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Vintage Vendor Mixes Present and Past with Online Sales and a '70s Trailer

By Meredith Hoffman | March 6, 2013 7:12am | Updated on March 6, 2013 5:08pm

WILLIAMSBURG — If you're craving a 1960's floral print bikini once flaunted on the Coney Island boardwalk, lace lingerie from the mid 20th century or sweeping dresses from a defunct department store on Avenue J, Laura Lanz-Frolio is just a click away. 

And now the online style maven, whose La Poubelle Vintage store has blown up on online marketplace Etsy since it opened in 2009, is taking her business back in time — with a 1970's trailer.

Lanz-Frolio, 27, is plotting to open a mobile vintage boutique that will rove all over Brooklyn, lower Manhattan and parts of Queens with housecoats, hats, heels, jewels and frocks that she's collected by combing through estate sales and second-hand stores around the city.

Now all she needs is the money — and the vehicle.

"They're popular, they go fast so you have to buy one as soon as you find it," she said of 1970's trailers. "I hope to be open five days a week during summer, spring and fall."

Other mobile boutiques have cropped up elsewhere in the city, including one in Harlem.

Lanz-Frolio's full-time vintage gig would completely transform her childhood passion into her career, if she funds the project through Kickstarter. The route to street fashion vendor started during the recession, she said.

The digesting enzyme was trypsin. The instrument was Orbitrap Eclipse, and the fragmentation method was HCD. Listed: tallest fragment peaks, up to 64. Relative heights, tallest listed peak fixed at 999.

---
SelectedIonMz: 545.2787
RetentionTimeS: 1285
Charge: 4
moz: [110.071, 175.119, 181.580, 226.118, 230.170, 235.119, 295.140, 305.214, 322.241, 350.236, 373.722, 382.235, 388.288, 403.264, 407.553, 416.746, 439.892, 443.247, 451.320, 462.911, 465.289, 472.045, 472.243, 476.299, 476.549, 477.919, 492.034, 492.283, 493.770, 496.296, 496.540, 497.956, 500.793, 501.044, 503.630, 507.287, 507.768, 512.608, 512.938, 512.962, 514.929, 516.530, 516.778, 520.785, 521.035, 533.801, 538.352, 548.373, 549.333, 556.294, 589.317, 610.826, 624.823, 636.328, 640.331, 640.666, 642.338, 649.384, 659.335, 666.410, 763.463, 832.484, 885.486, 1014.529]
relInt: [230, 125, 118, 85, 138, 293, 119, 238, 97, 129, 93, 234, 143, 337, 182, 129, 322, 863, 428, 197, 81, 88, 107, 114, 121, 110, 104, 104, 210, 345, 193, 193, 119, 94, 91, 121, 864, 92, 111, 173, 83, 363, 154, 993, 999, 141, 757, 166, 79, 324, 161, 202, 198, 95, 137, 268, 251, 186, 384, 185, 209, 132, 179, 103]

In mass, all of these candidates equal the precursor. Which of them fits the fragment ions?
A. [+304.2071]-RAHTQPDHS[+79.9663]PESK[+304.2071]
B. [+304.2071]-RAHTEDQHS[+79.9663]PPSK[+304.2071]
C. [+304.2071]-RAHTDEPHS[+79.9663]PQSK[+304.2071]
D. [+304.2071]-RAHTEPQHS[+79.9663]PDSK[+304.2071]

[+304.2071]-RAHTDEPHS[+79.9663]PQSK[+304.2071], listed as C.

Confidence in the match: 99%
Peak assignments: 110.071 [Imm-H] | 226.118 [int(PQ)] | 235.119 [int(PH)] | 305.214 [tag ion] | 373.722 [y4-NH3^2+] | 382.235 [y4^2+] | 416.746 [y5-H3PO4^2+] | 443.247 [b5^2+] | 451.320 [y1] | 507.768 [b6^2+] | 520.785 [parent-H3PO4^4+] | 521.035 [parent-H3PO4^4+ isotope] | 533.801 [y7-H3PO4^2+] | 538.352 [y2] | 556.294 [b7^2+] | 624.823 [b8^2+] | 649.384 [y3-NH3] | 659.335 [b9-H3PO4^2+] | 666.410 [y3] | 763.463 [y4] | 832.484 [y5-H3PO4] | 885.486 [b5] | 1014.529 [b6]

"I've always dug through old clothes. I have this distinct memory of my mom taking me to Salvation Army to buy clothes to play dress-up," she recalled.

"I started my Etsy shop right after I got laid off from my job in 2009...I'd never thought of [vintage] as a career but it's been amazing."

Lanz-Frolio, a Maine native who studied journalism at Ithaca College and now lives in Williamsburg, said she journeys all over the boroughs in search of the proper throwback threads — but the stories are the best part of the apparel.

"I went to a sale a couple of weeks ago in Coney Island and there was this woman who was moving out of her apartment and all her family was there," Lanz-Frolio said of a resident in her 90s who was selling "the bathing suit she wore as teen, her housecoat and dresses she wore to parties."

In Lanz-Frolio's shopping quests, she considers not only the backstory but the current trends.

"The most popular is usually '40s and '50s clothing, like shirtwaist dresses from the 1950s," she said, "and also 1960s and '70s bohemian stuff, which is my personal favorite."